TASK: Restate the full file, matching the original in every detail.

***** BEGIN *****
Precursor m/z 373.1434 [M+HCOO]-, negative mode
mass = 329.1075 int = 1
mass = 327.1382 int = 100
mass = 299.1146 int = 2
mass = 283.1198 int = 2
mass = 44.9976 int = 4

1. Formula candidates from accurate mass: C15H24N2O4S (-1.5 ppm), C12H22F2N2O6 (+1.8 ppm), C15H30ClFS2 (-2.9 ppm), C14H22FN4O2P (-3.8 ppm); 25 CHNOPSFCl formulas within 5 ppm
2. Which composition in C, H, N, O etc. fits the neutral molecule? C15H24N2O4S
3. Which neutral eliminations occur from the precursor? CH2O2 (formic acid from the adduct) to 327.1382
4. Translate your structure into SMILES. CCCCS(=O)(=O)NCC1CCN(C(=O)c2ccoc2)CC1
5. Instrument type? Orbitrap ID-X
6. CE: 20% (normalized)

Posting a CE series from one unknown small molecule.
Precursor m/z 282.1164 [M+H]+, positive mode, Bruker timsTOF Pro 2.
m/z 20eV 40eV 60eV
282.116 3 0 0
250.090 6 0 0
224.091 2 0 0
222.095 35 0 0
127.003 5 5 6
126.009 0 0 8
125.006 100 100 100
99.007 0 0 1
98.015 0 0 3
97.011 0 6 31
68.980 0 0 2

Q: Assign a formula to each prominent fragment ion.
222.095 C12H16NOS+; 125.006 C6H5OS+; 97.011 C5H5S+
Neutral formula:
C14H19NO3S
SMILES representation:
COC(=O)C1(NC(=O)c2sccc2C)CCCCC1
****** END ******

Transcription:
Precursor m/z 373.1434 [M+HCOO]-, negative mode
mass = 329.1075 int = 1
mass = 327.1382 int = 100
mass = 299.1146 int = 2
mass = 283.1198 int = 2
mass = 44.9976 int = 4

1. Formula candidates from accurate mass: C15H24N2O4S (-1.5 ppm), C12H22F2N2O6 (+1.8 ppm), C15H30ClFS2 (-2.9 ppm), C14H22FN4O2P (-3.8 ppm); 25 CHNOPSFCl formulas within 5 ppm
2. Which composition in C, H, N, O etc. fits the neutral molecule? C15H24N2O4S
3. Which neutral eliminations occur from the precursor? CH2O2 (formic acid from the adduct) to 327.1382
4. Translate your structure into SMILES. CCCCS(=O)(=O)NCC1CCN(C(=O)c2ccoc2)CC1
5. Instrument type? Orbitrap ID-X
6. CE: 20% (normalized)

Posting a CE series from one unknown small molecule.
Precursor m/z 282.1164 [M+H]+, positive mode, Bruker timsTOF Pro 2.
m/z 20eV 40eV 60eV
282.116 3 0 0
250.090 6 0 0
224.091 2 0 0
222.095 35 0 0
127.003 5 5 6
126.009 0 0 8
125.006 100 100 100
99.007 0 0 1
98.015 0 0 3
97.011 0 6 31
68.980 0 0 2

Q: Assign a formula to each prominent fragment ion.
222.095 C12H16NOS+; 125.006 C6H5OS+; 97.011 C5H5S+
Neutral formula:
C14H19NO3S
SMILES representation:
COC(=O)C1(NC(=O)c2sccc2C)CCCCC1